La Oroya speaks to Washington

By Chris Hufstader
The metal smelter in La Oroya, Peru, has been operating since 1922, and is credited with making the city one of the most polluted in the world. Photo by Percy Ramirez/Oxfam America.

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The four-hour journey from Lima to La Oroya, Peru, takes you through a pass at 18,000 feet above sea level. I first did the trip in a taxi in 2001, and I remember the snow-capped mountains on that day in early June, and feeling like my head was in a vice.  I had never been that high before.

What I saw in La Oroya made my head hurt even more: It is one of the most polluted cities in the world, primarily due to a metal smelting facility operating there since 1922.

I met with a range of people from the community who described the public health crisis. Lead pollution particularly was affecting virtually all the children living near the plant, most of whom had very high levels of it in their blood. My altitude headache was nothing compared to that.

Since then the owner of the plant, a company called Doe Run Peru (part of an American company called Renco Group), shut down the plant and has been trying to renegotiate the environmental clean-up commitments it made when it bought the plant in 1997. We are hearing that the government of Peru is allowing another company to operate the parts of the facility that they say can comply with environmental regulations. The groups working to defend the rights of people in La Oroya to live in a safe environment are hoping that whoever runs this plant will comply with all the environmental standards if and when it becomes fully operational again.

Struggle to speak out

My colleagues and I have been working to find ways for the people of La Oroya to get their message out to people in power, so they can defend their right to live in a clean environment. On July 19th, they had a major success here in the US: a hearing before the House Subcommittee on Africa, Global Health, and Human Rights.

Representative Chris Smith (R-NJ) organized the hearing. “Environmental damage in Peru is our concern, not just because we care about suffering people outside our borders – we absolutely do,” he said in his opening remarks. “But it is also our responsibility to make sure that our own companies aren’t at fault.”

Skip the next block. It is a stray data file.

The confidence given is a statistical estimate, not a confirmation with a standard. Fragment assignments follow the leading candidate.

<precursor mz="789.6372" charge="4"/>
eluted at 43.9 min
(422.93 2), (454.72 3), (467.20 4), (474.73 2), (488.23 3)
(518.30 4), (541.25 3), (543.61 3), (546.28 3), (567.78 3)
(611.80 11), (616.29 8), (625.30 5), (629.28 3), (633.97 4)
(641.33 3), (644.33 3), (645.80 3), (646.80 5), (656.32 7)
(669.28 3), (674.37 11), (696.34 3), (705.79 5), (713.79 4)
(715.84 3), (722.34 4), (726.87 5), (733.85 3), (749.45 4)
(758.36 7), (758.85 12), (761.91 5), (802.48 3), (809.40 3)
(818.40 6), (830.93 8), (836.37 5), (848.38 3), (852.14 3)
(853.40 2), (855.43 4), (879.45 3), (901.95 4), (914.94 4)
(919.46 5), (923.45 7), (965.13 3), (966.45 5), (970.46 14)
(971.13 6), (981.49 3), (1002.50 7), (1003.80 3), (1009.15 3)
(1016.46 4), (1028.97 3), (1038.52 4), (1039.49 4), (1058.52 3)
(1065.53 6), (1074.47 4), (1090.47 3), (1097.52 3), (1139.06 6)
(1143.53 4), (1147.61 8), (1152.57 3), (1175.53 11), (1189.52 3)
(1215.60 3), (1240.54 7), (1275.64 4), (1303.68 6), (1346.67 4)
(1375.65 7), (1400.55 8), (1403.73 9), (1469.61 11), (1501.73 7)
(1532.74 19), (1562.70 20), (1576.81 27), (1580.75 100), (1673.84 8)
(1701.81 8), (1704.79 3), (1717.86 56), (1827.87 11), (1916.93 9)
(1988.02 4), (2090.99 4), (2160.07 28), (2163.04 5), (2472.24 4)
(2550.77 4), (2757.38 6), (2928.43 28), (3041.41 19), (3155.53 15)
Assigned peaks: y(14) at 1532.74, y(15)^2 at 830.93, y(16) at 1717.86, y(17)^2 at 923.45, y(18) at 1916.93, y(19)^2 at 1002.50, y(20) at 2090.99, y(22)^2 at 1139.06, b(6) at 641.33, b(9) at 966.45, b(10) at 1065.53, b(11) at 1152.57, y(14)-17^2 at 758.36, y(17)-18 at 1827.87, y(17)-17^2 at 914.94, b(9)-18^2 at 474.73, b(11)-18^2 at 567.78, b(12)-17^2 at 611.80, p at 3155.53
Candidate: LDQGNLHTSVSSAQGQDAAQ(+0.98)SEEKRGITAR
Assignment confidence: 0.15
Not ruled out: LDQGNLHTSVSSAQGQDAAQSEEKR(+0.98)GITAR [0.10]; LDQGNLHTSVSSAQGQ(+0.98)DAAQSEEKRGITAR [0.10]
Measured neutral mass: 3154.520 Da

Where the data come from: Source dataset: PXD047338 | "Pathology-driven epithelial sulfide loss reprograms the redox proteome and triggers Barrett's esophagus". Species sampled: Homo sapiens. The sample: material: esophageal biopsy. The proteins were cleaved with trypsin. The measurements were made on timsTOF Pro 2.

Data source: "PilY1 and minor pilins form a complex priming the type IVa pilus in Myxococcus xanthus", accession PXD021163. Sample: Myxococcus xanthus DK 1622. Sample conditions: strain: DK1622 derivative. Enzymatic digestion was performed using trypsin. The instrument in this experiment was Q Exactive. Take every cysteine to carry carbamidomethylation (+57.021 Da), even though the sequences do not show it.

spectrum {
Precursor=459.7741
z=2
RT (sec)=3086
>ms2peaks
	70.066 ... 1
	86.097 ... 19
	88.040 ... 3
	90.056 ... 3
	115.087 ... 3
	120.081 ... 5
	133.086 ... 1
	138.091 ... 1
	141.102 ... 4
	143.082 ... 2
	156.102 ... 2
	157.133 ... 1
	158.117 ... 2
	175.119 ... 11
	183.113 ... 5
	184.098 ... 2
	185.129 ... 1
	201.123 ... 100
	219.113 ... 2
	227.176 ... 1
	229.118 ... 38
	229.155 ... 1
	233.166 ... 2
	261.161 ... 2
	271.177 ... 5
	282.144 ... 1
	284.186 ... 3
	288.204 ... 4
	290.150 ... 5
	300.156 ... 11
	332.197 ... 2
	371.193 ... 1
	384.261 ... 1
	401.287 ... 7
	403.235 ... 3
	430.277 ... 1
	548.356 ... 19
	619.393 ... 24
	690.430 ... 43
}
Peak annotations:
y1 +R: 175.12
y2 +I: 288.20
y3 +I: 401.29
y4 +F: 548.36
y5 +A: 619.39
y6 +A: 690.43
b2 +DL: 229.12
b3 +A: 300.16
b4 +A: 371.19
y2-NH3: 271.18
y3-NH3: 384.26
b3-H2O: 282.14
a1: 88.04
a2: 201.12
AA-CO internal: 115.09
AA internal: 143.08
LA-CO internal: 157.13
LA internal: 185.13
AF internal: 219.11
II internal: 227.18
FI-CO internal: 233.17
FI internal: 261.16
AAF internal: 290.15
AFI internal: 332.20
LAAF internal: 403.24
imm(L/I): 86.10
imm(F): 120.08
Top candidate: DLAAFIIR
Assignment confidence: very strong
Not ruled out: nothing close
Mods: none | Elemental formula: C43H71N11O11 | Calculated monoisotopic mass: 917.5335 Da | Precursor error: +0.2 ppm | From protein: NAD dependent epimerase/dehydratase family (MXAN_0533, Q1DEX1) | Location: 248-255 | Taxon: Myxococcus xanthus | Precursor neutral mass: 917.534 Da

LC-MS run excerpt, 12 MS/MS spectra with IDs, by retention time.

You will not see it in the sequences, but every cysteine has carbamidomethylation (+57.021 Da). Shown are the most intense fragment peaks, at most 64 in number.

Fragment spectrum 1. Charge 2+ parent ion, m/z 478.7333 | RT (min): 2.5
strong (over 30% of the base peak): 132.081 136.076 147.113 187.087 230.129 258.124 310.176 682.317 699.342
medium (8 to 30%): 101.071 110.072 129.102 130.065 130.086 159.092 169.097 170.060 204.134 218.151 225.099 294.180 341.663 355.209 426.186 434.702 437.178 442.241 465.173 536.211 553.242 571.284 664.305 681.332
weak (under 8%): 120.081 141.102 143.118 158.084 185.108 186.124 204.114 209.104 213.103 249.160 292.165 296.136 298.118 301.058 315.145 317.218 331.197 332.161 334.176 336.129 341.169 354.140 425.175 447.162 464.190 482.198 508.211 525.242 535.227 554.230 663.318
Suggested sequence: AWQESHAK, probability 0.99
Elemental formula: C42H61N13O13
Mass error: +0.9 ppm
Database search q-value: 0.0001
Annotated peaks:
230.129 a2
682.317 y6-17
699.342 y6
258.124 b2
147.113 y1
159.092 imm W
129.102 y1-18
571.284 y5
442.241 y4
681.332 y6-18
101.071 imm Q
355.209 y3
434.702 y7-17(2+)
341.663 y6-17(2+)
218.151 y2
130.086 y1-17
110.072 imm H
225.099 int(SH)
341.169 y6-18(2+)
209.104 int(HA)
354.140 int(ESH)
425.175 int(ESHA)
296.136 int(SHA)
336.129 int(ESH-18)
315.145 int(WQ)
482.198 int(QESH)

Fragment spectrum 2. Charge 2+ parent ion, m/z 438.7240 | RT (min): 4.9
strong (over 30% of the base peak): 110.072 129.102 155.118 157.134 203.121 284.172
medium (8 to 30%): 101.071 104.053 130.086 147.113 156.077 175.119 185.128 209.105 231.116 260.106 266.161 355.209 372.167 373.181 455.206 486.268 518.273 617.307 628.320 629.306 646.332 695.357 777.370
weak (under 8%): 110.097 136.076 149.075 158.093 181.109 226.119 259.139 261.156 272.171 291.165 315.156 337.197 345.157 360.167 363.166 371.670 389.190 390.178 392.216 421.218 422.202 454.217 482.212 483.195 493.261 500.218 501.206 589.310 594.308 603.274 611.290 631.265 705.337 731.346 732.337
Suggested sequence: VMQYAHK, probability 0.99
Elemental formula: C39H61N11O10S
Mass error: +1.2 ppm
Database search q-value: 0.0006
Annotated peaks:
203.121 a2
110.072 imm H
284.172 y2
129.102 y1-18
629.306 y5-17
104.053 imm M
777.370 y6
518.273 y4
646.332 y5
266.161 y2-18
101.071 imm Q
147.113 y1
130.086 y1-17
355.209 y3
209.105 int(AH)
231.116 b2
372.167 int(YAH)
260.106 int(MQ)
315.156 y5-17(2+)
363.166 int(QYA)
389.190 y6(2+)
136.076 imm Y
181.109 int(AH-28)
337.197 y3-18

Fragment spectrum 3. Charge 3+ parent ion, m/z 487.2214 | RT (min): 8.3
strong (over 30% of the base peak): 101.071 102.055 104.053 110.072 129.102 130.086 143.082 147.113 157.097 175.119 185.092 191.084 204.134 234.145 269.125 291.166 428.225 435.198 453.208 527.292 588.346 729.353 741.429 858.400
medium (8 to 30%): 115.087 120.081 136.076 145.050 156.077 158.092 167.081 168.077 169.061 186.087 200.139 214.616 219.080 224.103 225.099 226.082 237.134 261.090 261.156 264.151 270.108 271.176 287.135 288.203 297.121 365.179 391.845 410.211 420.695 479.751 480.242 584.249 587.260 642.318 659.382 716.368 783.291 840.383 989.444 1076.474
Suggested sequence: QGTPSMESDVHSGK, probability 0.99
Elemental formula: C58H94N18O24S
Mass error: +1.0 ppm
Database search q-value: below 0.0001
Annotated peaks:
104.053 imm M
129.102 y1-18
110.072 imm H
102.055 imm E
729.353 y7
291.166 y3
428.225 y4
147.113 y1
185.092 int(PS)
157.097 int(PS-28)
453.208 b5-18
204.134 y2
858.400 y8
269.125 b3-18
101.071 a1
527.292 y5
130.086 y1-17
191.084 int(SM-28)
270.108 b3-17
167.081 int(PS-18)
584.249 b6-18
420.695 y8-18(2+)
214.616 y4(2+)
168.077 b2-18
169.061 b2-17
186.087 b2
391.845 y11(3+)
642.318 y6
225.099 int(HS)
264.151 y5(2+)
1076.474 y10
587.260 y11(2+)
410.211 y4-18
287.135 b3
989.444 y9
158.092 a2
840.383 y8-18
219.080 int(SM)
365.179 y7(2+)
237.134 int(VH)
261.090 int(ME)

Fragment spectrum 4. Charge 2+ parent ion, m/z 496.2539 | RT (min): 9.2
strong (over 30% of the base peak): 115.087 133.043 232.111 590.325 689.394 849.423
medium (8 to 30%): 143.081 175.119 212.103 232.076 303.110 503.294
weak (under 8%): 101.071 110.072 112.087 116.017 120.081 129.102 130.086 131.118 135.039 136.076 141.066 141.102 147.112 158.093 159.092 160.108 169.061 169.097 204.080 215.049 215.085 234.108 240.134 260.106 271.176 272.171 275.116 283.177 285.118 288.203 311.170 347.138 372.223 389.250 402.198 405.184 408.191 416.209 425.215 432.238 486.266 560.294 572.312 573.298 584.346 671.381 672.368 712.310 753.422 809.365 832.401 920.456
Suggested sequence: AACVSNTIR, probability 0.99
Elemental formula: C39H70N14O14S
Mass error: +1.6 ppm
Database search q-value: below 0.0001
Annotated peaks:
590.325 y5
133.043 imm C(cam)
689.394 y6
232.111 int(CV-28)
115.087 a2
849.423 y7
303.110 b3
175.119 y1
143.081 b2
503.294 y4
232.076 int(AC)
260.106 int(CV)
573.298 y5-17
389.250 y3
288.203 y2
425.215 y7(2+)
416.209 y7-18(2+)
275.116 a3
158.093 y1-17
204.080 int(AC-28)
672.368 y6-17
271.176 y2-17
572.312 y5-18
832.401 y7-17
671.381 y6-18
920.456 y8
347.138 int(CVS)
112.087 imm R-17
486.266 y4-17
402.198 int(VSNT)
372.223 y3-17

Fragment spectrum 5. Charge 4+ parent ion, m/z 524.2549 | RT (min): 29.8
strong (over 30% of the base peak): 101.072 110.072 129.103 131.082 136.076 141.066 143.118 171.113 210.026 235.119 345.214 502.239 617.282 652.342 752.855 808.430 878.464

Two people from La Oroya gave their testimony: Monsignor Pedro Barreto, the Archbishop of Huancayo, cited the environmental problems and raised the larger question about the purpose of economic development: “The Church is not opposed to mining or development, but it does ask the question: Development for whom? Mining for the benefit of whom? At what cost?”

Rosa Amaro also testified. She works with the Movement for Health in La Oroya (known as MOSAO), and has been threatened on numerous occasions for speaking out in favor of a cleaner environment. “Supporters of Doe Run have thrown stones at me, threatened to burn down my house, and threatened my life…When they see us in the street they shout ‘Death to MOSAO.’ We have no protection from these threats.” Her security concerns did not prevent her from traveling to Washington to testify.

To detail the toxic life people in La Oroya are leading, Dr. Fernando Serrano from the University of St. Louis delivered findings from studies that show people are living with pollution levels of the most toxic metals three to six times higher than the US average.

Keith Slack from Oxfam’s office in Washington, who has written extensively on mining-related conflicts in Peru, made recommendations for Peru’s government to improve respect for basic human rights and strengthen environmental standards. He urged the US government to support Peru’s defense of an $800 million lawsuit brought against it by Renco Group. “[The]US government should encourage all American companies operating in Peru and elsewhere in the region to ensure that they are following the highest possible human rights and environmental standards,” he concluded. “Their behavior is a reflection on the US as a whole.”